7 comments:

Maggie said...

I love that the wrapper has Polish alongside the English text! Amazing. I'm jealous of your butter, and I've been enamored of your blog for a few weeks now, incidentally. This is just the first I've had something to say.
- Maggie B.

Sarah said...

hi maggie!
(and k8, of course)

K8 said...

Hey, gals!
I meant to mention the Polish in my post, but I was too busy thinking about the taste of the butter to remember. I don't know what it says, but perhaps you do?
Happy to see you here, Maggie!
You too, Sarah! ;) :)

Sarah said...

enough about butter! new post please! oh and are we serious about the easter candy exchange? i hope so! let me know and i'll go get an egg this week-do you prefer milk or dark (i hope dark otherwise i will lose a teensy bit of respect for you, but still love you) any problems with nuts?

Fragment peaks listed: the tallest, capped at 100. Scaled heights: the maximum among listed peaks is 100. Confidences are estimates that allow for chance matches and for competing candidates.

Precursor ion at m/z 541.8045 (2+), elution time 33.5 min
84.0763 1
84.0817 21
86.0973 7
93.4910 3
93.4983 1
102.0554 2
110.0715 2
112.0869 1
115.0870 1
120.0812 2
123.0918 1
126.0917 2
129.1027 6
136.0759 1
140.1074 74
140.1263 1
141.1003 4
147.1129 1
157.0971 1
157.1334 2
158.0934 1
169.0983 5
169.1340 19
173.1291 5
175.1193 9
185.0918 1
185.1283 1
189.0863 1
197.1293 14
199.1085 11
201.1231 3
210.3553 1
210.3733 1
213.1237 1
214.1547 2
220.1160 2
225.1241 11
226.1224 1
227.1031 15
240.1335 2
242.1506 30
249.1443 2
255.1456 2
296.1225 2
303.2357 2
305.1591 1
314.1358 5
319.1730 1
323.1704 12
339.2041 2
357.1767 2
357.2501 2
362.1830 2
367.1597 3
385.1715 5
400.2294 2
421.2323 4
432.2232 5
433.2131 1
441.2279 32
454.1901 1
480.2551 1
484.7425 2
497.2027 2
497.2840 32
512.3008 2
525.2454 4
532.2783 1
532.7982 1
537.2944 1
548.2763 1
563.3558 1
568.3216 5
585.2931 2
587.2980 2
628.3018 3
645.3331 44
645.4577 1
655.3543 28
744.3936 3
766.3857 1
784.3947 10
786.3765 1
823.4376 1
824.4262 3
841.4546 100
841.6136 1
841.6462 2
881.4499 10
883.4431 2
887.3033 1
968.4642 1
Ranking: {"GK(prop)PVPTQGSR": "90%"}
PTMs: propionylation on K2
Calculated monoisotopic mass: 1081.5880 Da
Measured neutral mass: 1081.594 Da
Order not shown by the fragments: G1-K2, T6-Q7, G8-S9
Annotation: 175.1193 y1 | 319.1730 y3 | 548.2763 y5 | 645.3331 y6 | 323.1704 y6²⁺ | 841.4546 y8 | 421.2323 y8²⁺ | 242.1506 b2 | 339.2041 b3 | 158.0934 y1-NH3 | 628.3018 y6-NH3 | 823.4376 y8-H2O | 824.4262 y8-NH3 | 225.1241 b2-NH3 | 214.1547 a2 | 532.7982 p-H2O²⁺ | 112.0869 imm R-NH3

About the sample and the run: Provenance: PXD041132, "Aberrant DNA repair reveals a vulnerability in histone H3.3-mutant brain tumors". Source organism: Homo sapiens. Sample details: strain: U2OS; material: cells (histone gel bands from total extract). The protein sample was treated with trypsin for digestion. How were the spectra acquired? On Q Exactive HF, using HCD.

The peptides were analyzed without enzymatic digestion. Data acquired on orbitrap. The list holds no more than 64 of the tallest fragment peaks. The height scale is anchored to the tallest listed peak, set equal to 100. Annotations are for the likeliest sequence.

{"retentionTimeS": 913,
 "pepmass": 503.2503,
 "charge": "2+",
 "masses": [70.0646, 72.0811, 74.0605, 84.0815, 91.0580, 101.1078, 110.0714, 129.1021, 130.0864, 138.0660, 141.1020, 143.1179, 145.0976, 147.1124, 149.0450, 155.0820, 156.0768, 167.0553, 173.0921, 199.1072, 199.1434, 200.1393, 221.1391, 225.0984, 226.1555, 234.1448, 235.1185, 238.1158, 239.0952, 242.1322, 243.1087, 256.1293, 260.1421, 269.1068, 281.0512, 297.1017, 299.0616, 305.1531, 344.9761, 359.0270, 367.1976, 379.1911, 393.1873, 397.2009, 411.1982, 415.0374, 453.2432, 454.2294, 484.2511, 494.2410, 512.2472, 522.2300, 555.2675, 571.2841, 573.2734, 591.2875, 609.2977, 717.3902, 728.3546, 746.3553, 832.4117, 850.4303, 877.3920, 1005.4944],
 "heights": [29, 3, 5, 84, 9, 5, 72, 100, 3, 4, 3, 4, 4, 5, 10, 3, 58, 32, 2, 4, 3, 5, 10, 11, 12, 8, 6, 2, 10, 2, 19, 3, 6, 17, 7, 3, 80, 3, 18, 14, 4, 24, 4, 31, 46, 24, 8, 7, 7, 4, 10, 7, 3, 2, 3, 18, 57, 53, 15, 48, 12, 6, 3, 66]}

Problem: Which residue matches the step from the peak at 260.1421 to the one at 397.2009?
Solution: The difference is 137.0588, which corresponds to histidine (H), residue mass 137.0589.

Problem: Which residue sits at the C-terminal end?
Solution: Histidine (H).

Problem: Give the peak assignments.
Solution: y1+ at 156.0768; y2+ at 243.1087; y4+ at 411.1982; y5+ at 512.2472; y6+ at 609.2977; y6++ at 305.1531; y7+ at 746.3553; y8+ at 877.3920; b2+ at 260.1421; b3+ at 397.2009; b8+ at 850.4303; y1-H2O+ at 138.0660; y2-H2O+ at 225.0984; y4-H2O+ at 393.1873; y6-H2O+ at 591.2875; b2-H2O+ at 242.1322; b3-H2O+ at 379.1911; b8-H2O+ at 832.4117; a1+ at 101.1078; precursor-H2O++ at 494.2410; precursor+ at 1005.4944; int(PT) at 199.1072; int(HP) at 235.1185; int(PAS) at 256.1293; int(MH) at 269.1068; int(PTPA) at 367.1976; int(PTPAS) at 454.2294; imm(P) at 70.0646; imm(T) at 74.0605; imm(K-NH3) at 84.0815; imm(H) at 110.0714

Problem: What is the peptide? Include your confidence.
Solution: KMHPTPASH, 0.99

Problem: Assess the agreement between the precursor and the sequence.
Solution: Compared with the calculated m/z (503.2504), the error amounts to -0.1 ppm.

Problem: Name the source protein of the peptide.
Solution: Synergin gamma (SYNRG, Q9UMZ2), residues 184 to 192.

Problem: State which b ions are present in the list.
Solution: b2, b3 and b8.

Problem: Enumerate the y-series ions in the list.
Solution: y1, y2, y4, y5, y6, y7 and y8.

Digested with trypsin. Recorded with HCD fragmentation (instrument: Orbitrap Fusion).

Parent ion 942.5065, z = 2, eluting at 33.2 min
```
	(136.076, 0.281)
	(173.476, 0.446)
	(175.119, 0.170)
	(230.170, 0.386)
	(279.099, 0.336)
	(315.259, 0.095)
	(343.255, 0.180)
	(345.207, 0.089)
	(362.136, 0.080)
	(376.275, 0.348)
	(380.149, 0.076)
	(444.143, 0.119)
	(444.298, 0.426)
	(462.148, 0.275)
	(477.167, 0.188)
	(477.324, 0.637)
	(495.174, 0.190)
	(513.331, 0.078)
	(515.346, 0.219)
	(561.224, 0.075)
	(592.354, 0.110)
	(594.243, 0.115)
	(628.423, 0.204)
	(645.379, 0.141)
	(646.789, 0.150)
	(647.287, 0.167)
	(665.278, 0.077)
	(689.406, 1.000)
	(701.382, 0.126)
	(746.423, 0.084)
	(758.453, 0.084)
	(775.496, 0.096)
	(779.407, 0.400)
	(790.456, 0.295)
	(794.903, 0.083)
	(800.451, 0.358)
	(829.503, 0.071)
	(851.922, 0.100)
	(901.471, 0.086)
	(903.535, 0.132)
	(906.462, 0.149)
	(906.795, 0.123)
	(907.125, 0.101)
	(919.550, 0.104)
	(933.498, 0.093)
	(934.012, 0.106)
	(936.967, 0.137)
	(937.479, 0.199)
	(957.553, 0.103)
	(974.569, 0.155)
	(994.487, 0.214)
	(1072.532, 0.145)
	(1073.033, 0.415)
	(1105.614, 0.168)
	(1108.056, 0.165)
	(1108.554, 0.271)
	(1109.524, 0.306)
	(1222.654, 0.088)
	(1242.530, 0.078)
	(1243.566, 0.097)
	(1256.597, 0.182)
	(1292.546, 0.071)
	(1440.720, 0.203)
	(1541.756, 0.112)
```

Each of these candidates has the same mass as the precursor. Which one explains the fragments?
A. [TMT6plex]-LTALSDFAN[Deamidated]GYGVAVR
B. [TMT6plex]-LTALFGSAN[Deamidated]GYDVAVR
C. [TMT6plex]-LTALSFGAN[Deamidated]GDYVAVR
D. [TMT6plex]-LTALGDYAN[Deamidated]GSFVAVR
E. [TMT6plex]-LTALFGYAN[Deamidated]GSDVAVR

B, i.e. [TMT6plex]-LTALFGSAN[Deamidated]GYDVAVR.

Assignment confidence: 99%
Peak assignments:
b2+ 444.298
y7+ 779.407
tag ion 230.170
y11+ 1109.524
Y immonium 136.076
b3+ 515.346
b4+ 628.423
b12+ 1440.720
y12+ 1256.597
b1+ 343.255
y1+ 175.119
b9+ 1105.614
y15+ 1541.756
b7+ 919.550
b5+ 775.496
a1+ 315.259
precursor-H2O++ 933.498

mwah,
sarah

K8 said...

oh, i know -- it's time for a new post. i've been busy!!
serious about the easter exchange? i better be serious -- i just bought more easter candy than i'd ever know what to do with if I weren't sending it off.
and obviously: dark chocolate. is there anyone in the world that prefers milk over dark? they must be insane.
and no problems with nuts. i love hazelnuts and peanuts and cashews and walnuts and almonds and pecans and... the list is endless.
lovelovelove, and i promise: new post tomorrow. today is grocery-laundry-vacuum day (yuck!)

Fun said...

Just finished an interview with an Amish butter producer in WI and stumbled into this link...
I am the food police as it should be...